10. The combination according to claim 9, wherein the length changing means continuously varies the effective lengths of the intake passages to substantially optimize the volumetric efficiency at all speeds within a predetermined range of engine operating speeds.
11. The combination according to claim 9, wherein the length changing means incrementally varies the effective lengths of the intake passages to substantially optimize the volumetric efficiency at all speeds within a predetermined range of engine operating speeds.
12. The combination according to claim 8, wherein the variable portions of the first and second intake passages include first and second telescoping pipes, respectively, that telescope with respect to the fixed portions of the intake passages to change the effective lengths of the intake passages.
13. The combination according to claim 12, wherein the telescoping pipes are connected to one another to move in unison when moved by the actuator.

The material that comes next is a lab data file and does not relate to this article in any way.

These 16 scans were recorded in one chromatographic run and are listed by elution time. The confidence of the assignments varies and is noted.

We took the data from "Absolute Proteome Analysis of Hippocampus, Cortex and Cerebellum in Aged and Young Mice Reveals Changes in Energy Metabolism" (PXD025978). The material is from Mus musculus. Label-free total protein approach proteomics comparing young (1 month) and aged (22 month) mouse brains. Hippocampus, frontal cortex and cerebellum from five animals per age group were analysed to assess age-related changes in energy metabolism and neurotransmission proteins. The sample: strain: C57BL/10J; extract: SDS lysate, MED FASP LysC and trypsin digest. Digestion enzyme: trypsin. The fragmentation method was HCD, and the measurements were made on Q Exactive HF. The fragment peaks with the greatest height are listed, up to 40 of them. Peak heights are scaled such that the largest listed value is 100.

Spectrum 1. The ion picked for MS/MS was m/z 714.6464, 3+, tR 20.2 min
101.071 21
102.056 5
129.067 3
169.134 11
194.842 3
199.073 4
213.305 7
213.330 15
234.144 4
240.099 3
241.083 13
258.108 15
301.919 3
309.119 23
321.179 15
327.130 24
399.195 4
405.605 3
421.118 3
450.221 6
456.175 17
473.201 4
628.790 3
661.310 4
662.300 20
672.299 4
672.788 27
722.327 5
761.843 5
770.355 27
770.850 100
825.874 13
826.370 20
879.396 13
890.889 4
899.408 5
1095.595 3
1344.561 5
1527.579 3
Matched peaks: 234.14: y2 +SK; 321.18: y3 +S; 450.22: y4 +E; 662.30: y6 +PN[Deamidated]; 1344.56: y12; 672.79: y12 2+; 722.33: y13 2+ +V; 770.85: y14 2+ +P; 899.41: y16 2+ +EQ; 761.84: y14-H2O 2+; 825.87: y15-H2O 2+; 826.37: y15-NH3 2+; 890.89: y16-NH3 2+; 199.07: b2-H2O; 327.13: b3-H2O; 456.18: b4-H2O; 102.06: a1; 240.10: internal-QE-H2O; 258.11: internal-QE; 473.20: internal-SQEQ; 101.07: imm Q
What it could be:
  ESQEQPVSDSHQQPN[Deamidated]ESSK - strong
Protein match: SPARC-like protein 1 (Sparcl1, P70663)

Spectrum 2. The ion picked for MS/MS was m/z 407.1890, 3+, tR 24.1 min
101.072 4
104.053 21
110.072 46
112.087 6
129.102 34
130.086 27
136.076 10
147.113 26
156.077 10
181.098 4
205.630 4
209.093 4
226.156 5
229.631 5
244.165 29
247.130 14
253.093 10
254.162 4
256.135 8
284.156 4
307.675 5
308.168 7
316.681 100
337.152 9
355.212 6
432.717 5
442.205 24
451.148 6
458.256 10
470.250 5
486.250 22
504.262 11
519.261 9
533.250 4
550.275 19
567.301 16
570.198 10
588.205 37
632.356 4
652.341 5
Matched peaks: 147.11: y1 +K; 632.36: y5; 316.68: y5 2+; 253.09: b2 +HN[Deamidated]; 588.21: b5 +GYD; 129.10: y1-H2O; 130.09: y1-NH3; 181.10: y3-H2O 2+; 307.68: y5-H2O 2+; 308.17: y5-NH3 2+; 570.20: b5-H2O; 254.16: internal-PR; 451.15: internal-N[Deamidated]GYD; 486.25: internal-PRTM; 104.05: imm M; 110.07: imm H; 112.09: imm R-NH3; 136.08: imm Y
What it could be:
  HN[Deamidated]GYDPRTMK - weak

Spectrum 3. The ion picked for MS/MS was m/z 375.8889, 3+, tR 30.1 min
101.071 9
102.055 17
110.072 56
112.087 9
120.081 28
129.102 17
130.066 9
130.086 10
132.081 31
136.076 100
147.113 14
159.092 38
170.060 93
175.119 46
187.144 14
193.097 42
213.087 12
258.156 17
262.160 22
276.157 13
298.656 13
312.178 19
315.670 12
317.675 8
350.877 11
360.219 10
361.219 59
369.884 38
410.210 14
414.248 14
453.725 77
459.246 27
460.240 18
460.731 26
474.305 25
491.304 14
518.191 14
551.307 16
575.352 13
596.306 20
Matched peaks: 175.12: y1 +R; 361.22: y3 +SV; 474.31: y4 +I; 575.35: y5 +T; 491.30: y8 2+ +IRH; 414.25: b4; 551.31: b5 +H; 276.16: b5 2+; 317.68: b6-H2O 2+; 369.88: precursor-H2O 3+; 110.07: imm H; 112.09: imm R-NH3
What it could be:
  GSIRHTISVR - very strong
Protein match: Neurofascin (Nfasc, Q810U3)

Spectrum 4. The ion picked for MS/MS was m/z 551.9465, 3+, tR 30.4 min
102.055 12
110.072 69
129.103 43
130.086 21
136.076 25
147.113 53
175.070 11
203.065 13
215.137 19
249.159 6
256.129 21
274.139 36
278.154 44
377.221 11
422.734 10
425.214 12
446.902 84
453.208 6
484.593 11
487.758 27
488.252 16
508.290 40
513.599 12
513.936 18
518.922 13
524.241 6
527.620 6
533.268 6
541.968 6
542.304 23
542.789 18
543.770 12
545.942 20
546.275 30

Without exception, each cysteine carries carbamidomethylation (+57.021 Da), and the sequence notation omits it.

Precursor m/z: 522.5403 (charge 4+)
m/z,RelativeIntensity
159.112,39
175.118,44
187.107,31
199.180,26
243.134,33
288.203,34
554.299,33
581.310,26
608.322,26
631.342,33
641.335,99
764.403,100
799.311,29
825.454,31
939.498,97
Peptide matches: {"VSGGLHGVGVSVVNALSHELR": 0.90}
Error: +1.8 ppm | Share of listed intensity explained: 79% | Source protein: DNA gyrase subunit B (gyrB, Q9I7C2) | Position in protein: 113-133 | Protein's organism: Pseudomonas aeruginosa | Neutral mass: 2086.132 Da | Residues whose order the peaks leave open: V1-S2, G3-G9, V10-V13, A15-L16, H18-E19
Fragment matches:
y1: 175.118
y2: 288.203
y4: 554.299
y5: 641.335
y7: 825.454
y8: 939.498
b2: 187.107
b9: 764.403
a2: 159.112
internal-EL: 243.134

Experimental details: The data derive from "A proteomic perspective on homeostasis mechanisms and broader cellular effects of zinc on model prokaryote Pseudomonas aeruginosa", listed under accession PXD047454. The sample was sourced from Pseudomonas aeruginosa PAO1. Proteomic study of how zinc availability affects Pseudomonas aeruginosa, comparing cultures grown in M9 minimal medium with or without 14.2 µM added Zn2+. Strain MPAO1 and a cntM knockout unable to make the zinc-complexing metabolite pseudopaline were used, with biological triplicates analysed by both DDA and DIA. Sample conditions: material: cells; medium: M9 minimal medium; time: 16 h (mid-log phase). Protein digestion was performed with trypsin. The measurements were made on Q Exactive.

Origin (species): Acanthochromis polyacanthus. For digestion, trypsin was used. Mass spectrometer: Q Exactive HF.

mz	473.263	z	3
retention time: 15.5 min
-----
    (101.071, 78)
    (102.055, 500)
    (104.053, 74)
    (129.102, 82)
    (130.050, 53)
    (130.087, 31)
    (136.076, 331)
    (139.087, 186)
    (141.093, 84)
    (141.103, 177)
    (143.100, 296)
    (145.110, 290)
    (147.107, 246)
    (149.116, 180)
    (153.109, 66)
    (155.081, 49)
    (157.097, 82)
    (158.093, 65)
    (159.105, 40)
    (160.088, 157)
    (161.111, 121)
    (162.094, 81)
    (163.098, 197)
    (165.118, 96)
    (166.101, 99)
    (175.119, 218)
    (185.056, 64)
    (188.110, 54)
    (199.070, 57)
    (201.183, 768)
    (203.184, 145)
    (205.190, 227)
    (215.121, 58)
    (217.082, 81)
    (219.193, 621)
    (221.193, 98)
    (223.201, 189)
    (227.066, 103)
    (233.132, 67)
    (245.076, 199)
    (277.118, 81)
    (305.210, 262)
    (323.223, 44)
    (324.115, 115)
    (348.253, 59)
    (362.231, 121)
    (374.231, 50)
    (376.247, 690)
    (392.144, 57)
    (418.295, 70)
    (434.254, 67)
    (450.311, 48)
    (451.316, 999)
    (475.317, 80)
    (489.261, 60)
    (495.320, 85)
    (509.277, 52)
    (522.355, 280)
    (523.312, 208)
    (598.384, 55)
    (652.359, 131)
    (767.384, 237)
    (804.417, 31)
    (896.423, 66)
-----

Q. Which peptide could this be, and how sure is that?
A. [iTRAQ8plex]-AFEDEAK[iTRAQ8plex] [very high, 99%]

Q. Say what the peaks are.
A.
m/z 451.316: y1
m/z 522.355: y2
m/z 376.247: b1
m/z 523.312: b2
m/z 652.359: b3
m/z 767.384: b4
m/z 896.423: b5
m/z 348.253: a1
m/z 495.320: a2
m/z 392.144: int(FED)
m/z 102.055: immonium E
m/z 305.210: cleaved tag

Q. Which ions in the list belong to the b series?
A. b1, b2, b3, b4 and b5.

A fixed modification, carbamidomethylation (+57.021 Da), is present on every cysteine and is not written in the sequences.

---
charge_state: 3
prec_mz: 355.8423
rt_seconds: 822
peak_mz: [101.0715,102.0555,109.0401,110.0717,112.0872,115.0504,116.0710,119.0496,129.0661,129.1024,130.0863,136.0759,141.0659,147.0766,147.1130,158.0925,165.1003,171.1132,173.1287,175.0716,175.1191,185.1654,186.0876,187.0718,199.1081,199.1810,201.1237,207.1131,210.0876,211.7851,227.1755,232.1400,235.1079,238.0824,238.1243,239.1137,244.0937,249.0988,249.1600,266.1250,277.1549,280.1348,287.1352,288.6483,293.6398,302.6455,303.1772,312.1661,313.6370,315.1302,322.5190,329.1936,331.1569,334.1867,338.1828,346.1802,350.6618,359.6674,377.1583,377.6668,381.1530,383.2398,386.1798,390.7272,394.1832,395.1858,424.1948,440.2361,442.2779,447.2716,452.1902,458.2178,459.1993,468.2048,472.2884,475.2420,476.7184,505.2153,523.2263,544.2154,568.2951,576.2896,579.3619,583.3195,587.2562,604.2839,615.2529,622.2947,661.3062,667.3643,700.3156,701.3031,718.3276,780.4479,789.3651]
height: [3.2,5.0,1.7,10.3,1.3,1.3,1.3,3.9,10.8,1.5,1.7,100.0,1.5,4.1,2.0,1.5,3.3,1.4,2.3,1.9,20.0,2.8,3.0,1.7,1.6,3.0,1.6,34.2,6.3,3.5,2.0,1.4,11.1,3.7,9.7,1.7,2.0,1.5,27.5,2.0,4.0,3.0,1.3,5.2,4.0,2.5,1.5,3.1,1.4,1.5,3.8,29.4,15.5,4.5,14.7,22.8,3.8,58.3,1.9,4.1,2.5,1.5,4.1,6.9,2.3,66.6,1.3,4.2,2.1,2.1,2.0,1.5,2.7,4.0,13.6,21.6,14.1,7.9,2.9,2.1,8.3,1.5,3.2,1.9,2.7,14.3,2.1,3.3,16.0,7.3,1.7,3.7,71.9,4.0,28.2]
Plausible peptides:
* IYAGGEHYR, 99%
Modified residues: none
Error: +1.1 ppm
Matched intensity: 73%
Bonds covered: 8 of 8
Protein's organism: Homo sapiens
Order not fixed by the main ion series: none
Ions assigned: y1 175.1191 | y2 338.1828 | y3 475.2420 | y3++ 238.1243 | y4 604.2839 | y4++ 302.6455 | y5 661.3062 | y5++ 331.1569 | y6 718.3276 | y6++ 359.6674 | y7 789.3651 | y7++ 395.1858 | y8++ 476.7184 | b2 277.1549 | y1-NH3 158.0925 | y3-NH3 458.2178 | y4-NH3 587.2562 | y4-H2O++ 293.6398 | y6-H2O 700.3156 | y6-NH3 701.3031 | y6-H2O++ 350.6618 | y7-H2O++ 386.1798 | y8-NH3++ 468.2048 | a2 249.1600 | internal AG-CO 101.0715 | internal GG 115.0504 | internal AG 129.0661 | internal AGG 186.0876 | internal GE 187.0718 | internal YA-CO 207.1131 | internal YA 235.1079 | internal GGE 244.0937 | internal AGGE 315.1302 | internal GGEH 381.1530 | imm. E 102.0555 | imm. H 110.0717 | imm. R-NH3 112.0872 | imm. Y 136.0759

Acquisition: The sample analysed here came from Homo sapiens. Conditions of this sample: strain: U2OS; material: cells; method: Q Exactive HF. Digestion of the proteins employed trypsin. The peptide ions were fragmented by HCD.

14. A variable intake apparatus in combination with an internal combustion engine, the combination comprising:
at least a first and a second combustion chamber located in the engine;
speed sensor means for sensing the speed of the engine;
at least a first and a second intake passage for conducting air to the combustion chambers, respectively, wherein the volumetric efficiency of each of the combustion chambers for a given speed of the engine is related to the length of the associated intake passage, each intake passage including a fixed portion and a variable portion extending from the fixed portion;
a surge chamber containing intake air surrounding the entrances of the intake passages, wherein the variable portions of the intake passages are located in the surge chamber;